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What is Annual Recurring Revenue (ARR) | Definition, Formula & Calculation | Zoho Billing

Guide8 mins read | Posted on December 14, 2023 | By Keerthana

Subscription fees are the primary revenue stream of any subscription business. For that reason, accurately measuring that revenue plays a crucial role in understanding the financial health of your business and making informed investment decisions. Having a metric that tracks the year-over-year revenue flow is crucial for long-term planning and creating a realistic road map for the company's growth. This is where annual recurring revenue (ARR) comes in.

Here's a look at what ARR is, why a subscription business needs to track this metric, and how to calculate it, including detailed examples.

What is Annual Recurring Revenue (ARR)?

Annual recurring revenue is a critical metric that predicts the annual revenue a company is expected to generate from its customers. To be more specific, it is the annualized version of monthly recurring revenue (MRR), standardizing recurring revenue over a single calendar year.

The ARR calculation encompasses revenue from subscription charges, recurring revenue from add-ons or upgrades, and accounts for losses due to downgrades or canceled subscriptions. It also considers the impact of coupons, discounts, and promotional offers provided to the customers.

However, ARR excludes one-time fees, taxes, credit adjustments, and other non-recurring charges such as training and setup fees.

ARR vs MRR

ARR and MRR are both metrics used to measure the expected recurring revenue generated by the organization. Their difference lies in their time frame and specific uses.
Monthly recurring revenue (MRR) represents the revenue a company anticipates generating from its customers in a given month. It is useful for tracking short-term financial health and growth trends on a monthly basis while helping outline the immediate impact of customer churn, acquisitions, and expansions.

On the other hand, annual recurring revenue (ARR) is the forecasted revenue the company expects to generate over an entire year. It provides a long-term view of an organization's financial growth and stability. It is useful for understanding the impact of recurring revenue streams, investor reporting, and strategic planning.

In summary, both MRR and ARR are essential for understanding an organization's recurring revenue. They serve different purposes and provide different insights, making both vital for organizations.

Why is tracking ARR important for SaaS and subscription businesses?

Annual recurring revenue (ARR) provides a yearly snapshot of your company's performance by accounting for recurring sales, renewals, upgrades, downgrades, and churn. This metric is crucial for assessing business scalability, stability, customer retention, and profitability. An accurate ARR calculation is vital for any SaaS or subscription-based business; without it, you risk misjudging your company's financial health and misleading your teams and investors.

Here's a deeper dive into the topic to understand the benefits of tracking your organization's ARR.

Monitor financial health

A year-over-year analysis using ARR gives you the big picture of your business's financial health. ARR measures the performance of the business in different areas such as new sales, renewal rate, and upgrades, highlighting where revenue is growing and declining. With these insights, you can move forward on product planning, operational planning, and resource allocation.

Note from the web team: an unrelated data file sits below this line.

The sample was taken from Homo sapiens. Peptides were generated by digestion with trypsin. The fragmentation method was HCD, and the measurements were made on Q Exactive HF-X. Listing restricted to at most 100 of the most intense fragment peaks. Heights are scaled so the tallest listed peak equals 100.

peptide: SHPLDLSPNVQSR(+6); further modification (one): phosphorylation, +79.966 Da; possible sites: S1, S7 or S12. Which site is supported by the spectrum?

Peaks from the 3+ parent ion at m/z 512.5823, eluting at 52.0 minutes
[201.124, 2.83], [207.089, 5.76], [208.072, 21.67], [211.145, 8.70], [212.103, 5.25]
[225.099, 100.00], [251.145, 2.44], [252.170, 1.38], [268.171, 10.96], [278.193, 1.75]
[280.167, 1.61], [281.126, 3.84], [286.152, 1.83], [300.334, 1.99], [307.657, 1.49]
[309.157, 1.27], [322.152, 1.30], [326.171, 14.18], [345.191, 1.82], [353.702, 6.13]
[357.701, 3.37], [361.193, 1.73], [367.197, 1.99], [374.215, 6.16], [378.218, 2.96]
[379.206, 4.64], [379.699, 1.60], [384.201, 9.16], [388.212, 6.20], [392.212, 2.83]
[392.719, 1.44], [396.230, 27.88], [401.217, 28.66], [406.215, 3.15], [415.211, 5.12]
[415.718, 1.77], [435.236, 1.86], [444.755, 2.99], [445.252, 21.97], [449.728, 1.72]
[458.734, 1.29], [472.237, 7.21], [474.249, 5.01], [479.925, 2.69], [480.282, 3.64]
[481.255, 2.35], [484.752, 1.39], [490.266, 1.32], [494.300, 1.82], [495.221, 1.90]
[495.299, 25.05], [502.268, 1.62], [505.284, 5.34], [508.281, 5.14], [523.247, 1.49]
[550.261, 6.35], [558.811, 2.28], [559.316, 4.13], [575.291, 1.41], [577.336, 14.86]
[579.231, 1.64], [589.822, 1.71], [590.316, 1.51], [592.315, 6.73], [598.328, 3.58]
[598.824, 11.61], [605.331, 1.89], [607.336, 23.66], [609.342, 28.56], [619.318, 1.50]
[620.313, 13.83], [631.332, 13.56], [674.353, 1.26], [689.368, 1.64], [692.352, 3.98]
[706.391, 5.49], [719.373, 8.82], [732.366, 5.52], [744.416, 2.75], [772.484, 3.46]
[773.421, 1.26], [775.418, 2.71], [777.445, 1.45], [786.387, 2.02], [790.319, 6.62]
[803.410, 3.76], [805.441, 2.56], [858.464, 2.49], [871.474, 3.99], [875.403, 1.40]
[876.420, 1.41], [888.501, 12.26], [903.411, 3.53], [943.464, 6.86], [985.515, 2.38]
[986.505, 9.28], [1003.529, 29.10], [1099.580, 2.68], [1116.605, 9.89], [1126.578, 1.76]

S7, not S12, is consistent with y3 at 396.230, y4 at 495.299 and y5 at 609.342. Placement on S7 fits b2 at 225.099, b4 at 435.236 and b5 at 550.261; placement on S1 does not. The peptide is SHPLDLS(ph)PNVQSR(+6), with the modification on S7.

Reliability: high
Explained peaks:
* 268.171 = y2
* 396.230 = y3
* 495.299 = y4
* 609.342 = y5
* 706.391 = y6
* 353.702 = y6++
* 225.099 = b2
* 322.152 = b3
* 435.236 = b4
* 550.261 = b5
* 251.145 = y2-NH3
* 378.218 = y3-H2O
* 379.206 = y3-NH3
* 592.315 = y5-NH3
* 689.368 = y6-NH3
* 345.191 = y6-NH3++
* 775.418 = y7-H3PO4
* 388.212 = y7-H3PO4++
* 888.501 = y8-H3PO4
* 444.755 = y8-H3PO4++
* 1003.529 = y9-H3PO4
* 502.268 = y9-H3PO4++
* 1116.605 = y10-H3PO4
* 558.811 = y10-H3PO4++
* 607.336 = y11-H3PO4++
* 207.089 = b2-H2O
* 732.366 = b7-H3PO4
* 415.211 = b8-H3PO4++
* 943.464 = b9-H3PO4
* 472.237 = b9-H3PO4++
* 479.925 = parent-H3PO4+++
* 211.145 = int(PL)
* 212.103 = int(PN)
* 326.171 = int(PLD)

Forecast revenue

ARR predicts the bottom line of the business, so you can cross-reference it against your acquisition targets and pricing strategies to project where your business will be in the future. This provides a way to forecast your future cash flow and chart the business's growth trajectory in advance. Moreover, with ARR forecast, any negative variation can serve as a red flag to show you where to act.

Attract investors

Since ARR reflects the stability and profitability of a subscription business, potential investors use it to evaluate how powerful your product is. With ARR, you can analyze the business's performance across the years and against its competitors. Without ARR, itâ€™s easy to misjudge the actual trajectory of the business and give the wrong impression to stakeholders and potential investors.

How to calculate Annual Recurring Revenue (ARR)?

Calculating ARR is simple but depends on your billing cycle.

ARR Formula for Yearly Billing

If you bill customers on a yearly basis, your ARR can be calculated by dividing the contract value of the subscription by the length of the contract in years.

For instance, if a subscriber signs up for a six-year subscription for \$18,000, the ARR for each calendar year would be:

\$18,000 / 6 = \$3,000

ARR Formula for Monthly Billing

If customers are billed monthly, then the ARR can be calculated by dividing the contract value of the subscription by the length of the contract in months. ARR can also be calculated using the MRR (which is the revenue generated per month) with the following formula.

For instance, if a customer subscribes to a product for \$300 per month, the ARR would be:

\$3,00 * 12 = \$3600

Factoring in fluctuations

During volatile sales cycles and seasons, a business's lifetime value and churn rate will fluctuate, which in turn impacts its ARR. Factors like add-on purchases, subscription upgrades, downgrades, and cancellations also affect the ARR calculations. So taking these values into account, the complete ARR formula will be:

Let's assume a digital media platform has a total of 2,500 customers spread across three different plan tiers as shown below:

Total MRR = 36,600
Total ARR: 36,600 * 12 = 439,200

During the beginning of the year, they onboard 30 more customers:

• 15 customers purchase their basic plan
• 10 customers choose their standard plan
• 5 customers choose their premium plan